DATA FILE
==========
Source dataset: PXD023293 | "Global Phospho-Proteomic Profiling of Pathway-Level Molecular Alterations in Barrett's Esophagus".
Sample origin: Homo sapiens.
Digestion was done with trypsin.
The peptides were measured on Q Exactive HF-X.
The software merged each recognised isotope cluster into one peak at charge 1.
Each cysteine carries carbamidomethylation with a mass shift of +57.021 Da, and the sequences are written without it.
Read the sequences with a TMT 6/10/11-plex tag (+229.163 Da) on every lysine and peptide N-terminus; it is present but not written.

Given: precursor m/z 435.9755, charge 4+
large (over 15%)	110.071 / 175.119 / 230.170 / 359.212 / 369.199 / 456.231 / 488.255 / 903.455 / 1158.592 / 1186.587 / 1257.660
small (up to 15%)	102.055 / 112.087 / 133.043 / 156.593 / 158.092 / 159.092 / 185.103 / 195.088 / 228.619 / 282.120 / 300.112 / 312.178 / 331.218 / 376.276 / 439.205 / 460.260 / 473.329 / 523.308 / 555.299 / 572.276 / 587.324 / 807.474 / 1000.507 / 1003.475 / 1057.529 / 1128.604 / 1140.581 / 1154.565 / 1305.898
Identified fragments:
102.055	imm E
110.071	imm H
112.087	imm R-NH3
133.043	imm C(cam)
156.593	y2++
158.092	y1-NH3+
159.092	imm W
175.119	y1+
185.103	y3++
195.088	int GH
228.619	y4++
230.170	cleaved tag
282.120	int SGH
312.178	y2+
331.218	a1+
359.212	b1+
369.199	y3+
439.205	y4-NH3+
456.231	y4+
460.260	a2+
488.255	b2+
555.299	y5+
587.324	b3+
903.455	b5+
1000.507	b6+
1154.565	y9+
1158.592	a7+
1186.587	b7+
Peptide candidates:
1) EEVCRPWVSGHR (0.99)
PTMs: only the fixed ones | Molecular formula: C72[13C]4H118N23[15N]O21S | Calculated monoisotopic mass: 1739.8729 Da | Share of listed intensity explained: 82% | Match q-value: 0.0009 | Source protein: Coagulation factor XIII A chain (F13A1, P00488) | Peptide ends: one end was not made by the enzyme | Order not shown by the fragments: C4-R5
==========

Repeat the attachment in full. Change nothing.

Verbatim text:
Source dataset: PXD023293 | "Global Phospho-Proteomic Profiling of Pathway-Level Molecular Alterations in Barrett's Esophagus".
Sample origin: Homo sapiens.
Digestion was done with trypsin.
The peptides were measured on Q Exactive HF-X.
The software merged each recognised isotope cluster into one peak at charge 1.
Each cysteine carries carbamidomethylation with a mass shift of +57.021 Da, and the sequences are written without it.
Read the sequences with a TMT 6/10/11-plex tag (+229.163 Da) on every lysine and peptide N-terminus; it is present but not written.

Given: precursor m/z 435.9755, charge 4+
large (over 15%)	110.071 / 175.119 / 230.170 / 359.212 / 369.199 / 456.231 / 488.255 / 903.455 / 1158.592 / 1186.587 / 1257.660
small (up to 15%)	102.055 / 112.087 / 133.043 / 156.593 / 158.092 / 159.092 / 185.103 / 195.088 / 228.619 / 282.120 / 300.112 / 312.178 / 331.218 / 376.276 / 439.205 / 460.260 / 473.329 / 523.308 / 555.299 / 572.276 / 587.324 / 807.474 / 1000.507 / 1003.475 / 1057.529 / 1128.604 / 1140.581 / 1154.565 / 1305.898
Identified fragments:
102.055	imm E
110.071	imm H
112.087	imm R-NH3
133.043	imm C(cam)
156.593	y2++
158.092	y1-NH3+
159.092	imm W
175.119	y1+
185.103	y3++
195.088	int GH
228.619	y4++
230.170	cleaved tag
282.120	int SGH
312.178	y2+
331.218	a1+
359.212	b1+
369.199	y3+
439.205	y4-NH3+
456.231	y4+
460.260	a2+
488.255	b2+
555.299	y5+
587.324	b3+
903.455	b5+
1000.507	b6+
1154.565	y9+
1158.592	a7+
1186.587	b7+
Peptide candidates:
1) EEVCRPWVSGHR (0.99)
PTMs: only the fixed ones | Molecular formula: C72[13C]4H118N23[15N]O21S | Calculated monoisotopic mass: 1739.8729 Da | Share of listed intensity explained: 82% | Match q-value: 0.0009 | Source protein: Coagulation factor XIII A chain (F13A1, P00488) | Peptide ends: one end was not made by the enzyme | Order not shown by the fragments: C4-R5